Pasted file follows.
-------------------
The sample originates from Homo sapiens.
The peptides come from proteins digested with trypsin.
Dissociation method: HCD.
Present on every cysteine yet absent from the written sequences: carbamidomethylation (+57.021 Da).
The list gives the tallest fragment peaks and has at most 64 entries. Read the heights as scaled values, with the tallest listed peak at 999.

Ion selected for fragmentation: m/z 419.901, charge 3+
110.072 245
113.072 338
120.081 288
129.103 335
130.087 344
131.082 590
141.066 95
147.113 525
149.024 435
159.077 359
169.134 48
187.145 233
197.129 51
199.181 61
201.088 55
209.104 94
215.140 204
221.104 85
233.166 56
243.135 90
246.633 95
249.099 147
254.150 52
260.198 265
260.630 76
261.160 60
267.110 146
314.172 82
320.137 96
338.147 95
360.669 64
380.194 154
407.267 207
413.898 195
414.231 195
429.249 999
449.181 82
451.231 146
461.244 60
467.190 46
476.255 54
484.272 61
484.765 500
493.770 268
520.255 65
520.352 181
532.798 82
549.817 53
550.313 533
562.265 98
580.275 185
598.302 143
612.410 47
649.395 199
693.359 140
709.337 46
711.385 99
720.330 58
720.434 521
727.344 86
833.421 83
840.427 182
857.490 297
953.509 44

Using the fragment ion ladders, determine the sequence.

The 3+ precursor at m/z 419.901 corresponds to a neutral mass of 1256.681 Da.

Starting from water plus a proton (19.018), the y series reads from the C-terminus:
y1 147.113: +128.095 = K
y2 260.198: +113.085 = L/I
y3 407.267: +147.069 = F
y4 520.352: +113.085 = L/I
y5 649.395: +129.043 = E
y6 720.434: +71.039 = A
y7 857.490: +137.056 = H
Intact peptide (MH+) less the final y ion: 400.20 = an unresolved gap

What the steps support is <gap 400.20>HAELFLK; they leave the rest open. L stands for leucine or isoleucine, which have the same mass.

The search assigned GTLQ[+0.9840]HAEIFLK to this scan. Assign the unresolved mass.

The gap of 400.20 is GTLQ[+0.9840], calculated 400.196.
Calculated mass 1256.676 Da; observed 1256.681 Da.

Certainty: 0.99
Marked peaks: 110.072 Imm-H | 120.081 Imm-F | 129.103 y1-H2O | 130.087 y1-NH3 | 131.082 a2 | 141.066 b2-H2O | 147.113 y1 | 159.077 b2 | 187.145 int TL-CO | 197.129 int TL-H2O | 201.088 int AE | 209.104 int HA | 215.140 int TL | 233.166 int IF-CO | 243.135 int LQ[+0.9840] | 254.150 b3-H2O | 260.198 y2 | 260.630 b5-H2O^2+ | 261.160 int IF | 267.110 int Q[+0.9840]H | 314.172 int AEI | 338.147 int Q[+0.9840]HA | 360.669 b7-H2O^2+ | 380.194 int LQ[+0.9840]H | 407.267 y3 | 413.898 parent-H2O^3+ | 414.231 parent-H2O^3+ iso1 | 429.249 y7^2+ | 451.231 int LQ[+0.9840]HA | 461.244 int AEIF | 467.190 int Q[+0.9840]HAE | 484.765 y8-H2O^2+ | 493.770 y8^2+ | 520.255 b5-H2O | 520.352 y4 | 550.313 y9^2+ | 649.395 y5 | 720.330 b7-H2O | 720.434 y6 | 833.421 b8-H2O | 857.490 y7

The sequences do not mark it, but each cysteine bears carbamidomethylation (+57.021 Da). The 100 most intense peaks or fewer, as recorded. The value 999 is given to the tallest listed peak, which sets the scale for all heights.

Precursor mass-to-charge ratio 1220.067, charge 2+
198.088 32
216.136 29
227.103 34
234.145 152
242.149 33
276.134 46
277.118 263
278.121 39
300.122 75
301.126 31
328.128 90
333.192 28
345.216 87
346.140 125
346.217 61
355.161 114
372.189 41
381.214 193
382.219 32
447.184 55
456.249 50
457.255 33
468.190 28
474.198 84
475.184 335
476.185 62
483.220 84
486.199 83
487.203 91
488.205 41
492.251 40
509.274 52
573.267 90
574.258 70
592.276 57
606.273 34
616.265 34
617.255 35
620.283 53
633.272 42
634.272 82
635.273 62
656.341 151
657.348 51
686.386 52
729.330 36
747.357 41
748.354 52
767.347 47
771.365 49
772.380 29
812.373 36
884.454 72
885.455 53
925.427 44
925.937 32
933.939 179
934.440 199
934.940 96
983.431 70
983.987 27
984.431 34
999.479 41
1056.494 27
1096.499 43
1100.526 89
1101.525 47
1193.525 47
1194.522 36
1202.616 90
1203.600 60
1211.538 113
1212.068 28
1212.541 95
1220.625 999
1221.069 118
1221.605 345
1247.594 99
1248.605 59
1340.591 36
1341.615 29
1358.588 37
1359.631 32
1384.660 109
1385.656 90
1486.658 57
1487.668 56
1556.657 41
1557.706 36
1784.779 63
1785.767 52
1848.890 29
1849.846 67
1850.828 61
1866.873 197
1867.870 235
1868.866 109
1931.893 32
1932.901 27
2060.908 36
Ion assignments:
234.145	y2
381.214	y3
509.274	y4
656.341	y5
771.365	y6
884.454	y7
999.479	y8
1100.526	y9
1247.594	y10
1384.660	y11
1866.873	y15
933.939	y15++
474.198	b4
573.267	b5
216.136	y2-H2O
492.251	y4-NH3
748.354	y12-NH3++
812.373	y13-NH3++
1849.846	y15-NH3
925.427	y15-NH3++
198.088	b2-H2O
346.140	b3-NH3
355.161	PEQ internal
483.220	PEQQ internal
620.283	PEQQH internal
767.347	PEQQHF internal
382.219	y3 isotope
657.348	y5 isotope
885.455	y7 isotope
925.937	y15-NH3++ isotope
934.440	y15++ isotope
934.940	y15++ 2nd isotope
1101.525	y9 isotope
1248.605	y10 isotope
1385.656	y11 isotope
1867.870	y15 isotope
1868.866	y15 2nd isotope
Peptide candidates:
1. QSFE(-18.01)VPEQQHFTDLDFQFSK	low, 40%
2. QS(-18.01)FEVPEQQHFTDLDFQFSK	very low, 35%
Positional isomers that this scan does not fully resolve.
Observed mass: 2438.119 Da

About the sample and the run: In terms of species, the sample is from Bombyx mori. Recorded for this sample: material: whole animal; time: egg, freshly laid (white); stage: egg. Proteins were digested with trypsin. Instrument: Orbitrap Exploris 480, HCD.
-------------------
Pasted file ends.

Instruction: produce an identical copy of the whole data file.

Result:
The sample originates from Homo sapiens.
The peptides come from proteins digested with trypsin.
Dissociation method: HCD.
Present on every cysteine yet absent from the written sequences: carbamidomethylation (+57.021 Da).
The list gives the tallest fragment peaks and has at most 64 entries. Read the heights as scaled values, with the tallest listed peak at 999.

Ion selected for fragmentation: m/z 419.901, charge 3+
110.072 245
113.072 338
120.081 288
129.103 335
130.087 344
131.082 590
141.066 95
147.113 525
149.024 435
159.077 359
169.134 48
187.145 233
197.129 51
199.181 61
201.088 55
209.104 94
215.140 204
221.104 85
233.166 56
243.135 90
246.633 95
249.099 147
254.150 52
260.198 265
260.630 76
261.160 60
267.110 146
314.172 82
320.137 96
338.147 95
360.669 64
380.194 154
407.267 207
413.898 195
414.231 195
429.249 999
449.181 82
451.231 146
461.244 60
467.190 46
476.255 54
484.272 61
484.765 500
493.770 268
520.255 65
520.352 181
532.798 82
549.817 53
550.313 533
562.265 98
580.275 185
598.302 143
612.410 47
649.395 199
693.359 140
709.337 46
711.385 99
720.330 58
720.434 521
727.344 86
833.421 83
840.427 182
857.490 297
953.509 44

Using the fragment ion ladders, determine the sequence.

The 3+ precursor at m/z 419.901 corresponds to a neutral mass of 1256.681 Da.

Starting from water plus a proton (19.018), the y series reads from the C-terminus:
y1 147.113: +128.095 = K
y2 260.198: +113.085 = L/I
y3 407.267: +147.069 = F
y4 520.352: +113.085 = L/I
y5 649.395: +129.043 = E
y6 720.434: +71.039 = A
y7 857.490: +137.056 = H
Intact peptide (MH+) less the final y ion: 400.20 = an unresolved gap

What the steps support is <gap 400.20>HAELFLK; they leave the rest open. L stands for leucine or isoleucine, which have the same mass.

The search assigned GTLQ[+0.9840]HAEIFLK to this scan. Assign the unresolved mass.

The gap of 400.20 is GTLQ[+0.9840], calculated 400.196.
Calculated mass 1256.676 Da; observed 1256.681 Da.

Certainty: 0.99
Marked peaks: 110.072 Imm-H | 120.081 Imm-F | 129.103 y1-H2O | 130.087 y1-NH3 | 131.082 a2 | 141.066 b2-H2O | 147.113 y1 | 159.077 b2 | 187.145 int TL-CO | 197.129 int TL-H2O | 201.088 int AE | 209.104 int HA | 215.140 int TL | 233.166 int IF-CO | 243.135 int LQ[+0.9840] | 254.150 b3-H2O | 260.198 y2 | 260.630 b5-H2O^2+ | 261.160 int IF | 267.110 int Q[+0.9840]H | 314.172 int AEI | 338.147 int Q[+0.9840]HA | 360.669 b7-H2O^2+ | 380.194 int LQ[+0.9840]H | 407.267 y3 | 413.898 parent-H2O^3+ | 414.231 parent-H2O^3+ iso1 | 429.249 y7^2+ | 451.231 int LQ[+0.9840]HA | 461.244 int AEIF | 467.190 int Q[+0.9840]HAE | 484.765 y8-H2O^2+ | 493.770 y8^2+ | 520.255 b5-H2O | 520.352 y4 | 550.313 y9^2+ | 649.395 y5 | 720.330 b7-H2O | 720.434 y6 | 833.421 b8-H2O | 857.490 y7

The sequences do not mark it, but each cysteine bears carbamidomethylation (+57.021 Da). The 100 most intense peaks or fewer, as recorded. The value 999 is given to the tallest listed peak, which sets the scale for all heights.

Precursor mass-to-charge ratio 1220.067, charge 2+
198.088 32
216.136 29
227.103 34
234.145 152
242.149 33
276.134 46
277.118 263
278.121 39
300.122 75
301.126 31
328.128 90
333.192 28
345.216 87
346.140 125
346.217 61
355.161 114
372.189 41
381.214 193
382.219 32
447.184 55
456.249 50
457.255 33
468.190 28
474.198 84
475.184 335
476.185 62
483.220 84
486.199 83
487.203 91
488.205 41
492.251 40
509.274 52
573.267 90
574.258 70
592.276 57
606.273 34
616.265 34
617.255 35
620.283 53
633.272 42
634.272 82
635.273 62
656.341 151
657.348 51
686.386 52
729.330 36
747.357 41
748.354 52
767.347 47
771.365 49
772.380 29
812.373 36
884.454 72
885.455 53
925.427 44
925.937 32
933.939 179
934.440 199
934.940 96
983.431 70
983.987 27
984.431 34
999.479 41
1056.494 27
1096.499 43
1100.526 89
1101.525 47
1193.525 47
1194.522 36
1202.616 90
1203.600 60
1211.538 113
1212.068 28
1212.541 95
1220.625 999
1221.069 118
1221.605 345
1247.594 99
1248.605 59
1340.591 36
1341.615 29
1358.588 37
1359.631 32
1384.660 109
1385.656 90
1486.658 57
1487.668 56
1556.657 41
1557.706 36
1784.779 63
1785.767 52
1848.890 29
1849.846 67
1850.828 61
1866.873 197
1867.870 235
1868.866 109
1931.893 32
1932.901 27
2060.908 36
Ion assignments:
234.145	y2
381.214	y3
509.274	y4
656.341	y5
771.365	y6
884.454	y7
999.479	y8
1100.526	y9
1247.594	y10
1384.660	y11
1866.873	y15
933.939	y15++
474.198	b4
573.267	b5
216.136	y2-H2O
492.251	y4-NH3
748.354	y12-NH3++
812.373	y13-NH3++
1849.846	y15-NH3
925.427	y15-NH3++
198.088	b2-H2O
346.140	b3-NH3
355.161	PEQ internal
483.220	PEQQ internal
620.283	PEQQH internal
767.347	PEQQHF internal
382.219	y3 isotope
657.348	y5 isotope
885.455	y7 isotope
925.937	y15-NH3++ isotope
934.440	y15++ isotope
934.940	y15++ 2nd isotope
1101.525	y9 isotope
1248.605	y10 isotope
1385.656	y11 isotope
1867.870	y15 isotope
1868.866	y15 2nd isotope
Peptide candidates:
1. QSFE(-18.01)VPEQQHFTDLDFQFSK	low, 40%
2. QS(-18.01)FEVPEQQHFTDLDFQFSK	very low, 35%
Positional isomers that this scan does not fully resolve.
Observed mass: 2438.119 Da

About the sample and the run: In terms of species, the sample is from Bombyx mori. Recorded for this sample: material: whole animal; time: egg, freshly laid (white); stage: egg. Proteins were digested with trypsin. Instrument: Orbitrap Exploris 480, HCD.